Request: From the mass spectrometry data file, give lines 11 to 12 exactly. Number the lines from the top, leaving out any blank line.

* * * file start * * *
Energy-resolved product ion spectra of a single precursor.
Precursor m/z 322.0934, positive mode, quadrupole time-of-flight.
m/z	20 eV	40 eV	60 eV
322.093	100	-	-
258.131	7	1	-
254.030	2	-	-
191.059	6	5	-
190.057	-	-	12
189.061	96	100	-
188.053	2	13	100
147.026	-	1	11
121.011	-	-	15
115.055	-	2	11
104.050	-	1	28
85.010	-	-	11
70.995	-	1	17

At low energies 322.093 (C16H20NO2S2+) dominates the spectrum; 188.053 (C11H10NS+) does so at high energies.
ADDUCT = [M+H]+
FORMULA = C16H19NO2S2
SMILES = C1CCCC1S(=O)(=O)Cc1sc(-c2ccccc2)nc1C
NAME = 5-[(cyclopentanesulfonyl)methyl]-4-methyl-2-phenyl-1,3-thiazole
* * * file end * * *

147.026	-	1	11
121.011	-	-	15